looking-after-goats

Kat Drovdahl, listening to Faith’s lungs

I put my ear on their ribcage and listen. I should be able to hear their heart and should not be able to hear any lung sounds. Listen to goats that are well, to compare, so you can note what sounds normal and what does not.

If you are dealing with an acute issue (it recently showed up), that first day involves dosing with herbs every two hours during waking hours, getting at least five doses in before bedtime (more is better). I often double-or-triple-dose that first round of safe herbs to give me a good jump. I also often use an onion poultice that first day.

After the first 24 hours, one often will move into the chronic stage. At that point, I dose at least 4 times per day, at regular dose, for at least 2 to 3 more days. As long as your animal is progressing after that, three times per day should be good for at least ten days, or at least three days past any sign of symptoms, whichever is later.

Your goat may have a latent cough for some time afterward. Remember that any particulate in their feed or the air will irritate that healing tissue for quite some time. Keep their air clean as much as possible.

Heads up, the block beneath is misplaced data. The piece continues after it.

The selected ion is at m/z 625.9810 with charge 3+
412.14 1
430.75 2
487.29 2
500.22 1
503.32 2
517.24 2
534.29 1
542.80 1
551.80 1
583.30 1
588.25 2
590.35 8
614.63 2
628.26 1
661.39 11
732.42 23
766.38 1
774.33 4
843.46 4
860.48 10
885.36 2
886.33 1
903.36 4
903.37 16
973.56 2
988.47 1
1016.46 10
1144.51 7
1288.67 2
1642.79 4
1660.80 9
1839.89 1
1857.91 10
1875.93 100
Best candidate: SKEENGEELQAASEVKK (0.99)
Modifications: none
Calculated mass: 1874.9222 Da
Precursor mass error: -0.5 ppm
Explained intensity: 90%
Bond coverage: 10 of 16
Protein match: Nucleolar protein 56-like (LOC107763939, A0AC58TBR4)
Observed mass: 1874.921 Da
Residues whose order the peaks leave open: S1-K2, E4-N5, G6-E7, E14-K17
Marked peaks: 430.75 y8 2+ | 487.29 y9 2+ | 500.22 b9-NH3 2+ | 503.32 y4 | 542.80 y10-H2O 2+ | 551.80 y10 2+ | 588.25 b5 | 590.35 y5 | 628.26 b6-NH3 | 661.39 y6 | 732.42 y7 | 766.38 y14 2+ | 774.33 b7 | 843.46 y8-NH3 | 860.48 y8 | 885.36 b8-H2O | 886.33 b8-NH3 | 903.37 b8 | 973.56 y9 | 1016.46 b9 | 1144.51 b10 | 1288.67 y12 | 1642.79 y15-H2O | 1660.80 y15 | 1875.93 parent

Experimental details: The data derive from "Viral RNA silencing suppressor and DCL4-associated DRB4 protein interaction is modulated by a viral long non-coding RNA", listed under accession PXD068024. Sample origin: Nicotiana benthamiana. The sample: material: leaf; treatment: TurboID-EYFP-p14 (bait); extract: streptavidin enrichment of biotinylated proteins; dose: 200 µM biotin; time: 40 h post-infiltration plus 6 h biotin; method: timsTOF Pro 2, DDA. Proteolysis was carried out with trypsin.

Enjoy looking after goats. May you never, ever need any of this information as you enjoy your beloved animals. Blessings all!

Katherine and her beloved husband reside with their LaManchas, horses and other livestock and gardens. Her lifelong livestock experience and in depth alternative education including a Master’s degree in herbology gives her a unique perspective when she teaches. She also owns, offers creature & human wellness consultations and has a multitude of herb products & services available at firmeadowllc.com.

Originally published in the January/February 2018 issue of Goat Journal and regularly vetted for accuracy.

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Comments
  • Tamsin C.

    Thanks, Kat, for this great advice! Living in a very damp climate, it is good to know some precautionary measures and ideas for herbs to grow. My veterinary told me many commercial dairy goats get upper respiratory infections in this part of northern France, whereas local breeds fare much better. French and Swiss Alpine breeds are adapted to hot, dry climates, not the damp, windy ones we have here. So I appreciate the advice to breed for resistance to infection and adaptation to local conditions. I also love the recommendations for shelters. I’ve found that dividing the space with partitions/racks and platforms is essential to avoid competition. Otherwise, one doe always got stuck out in the rain. How true it is that a dry, well-ventilated space is essential for this species!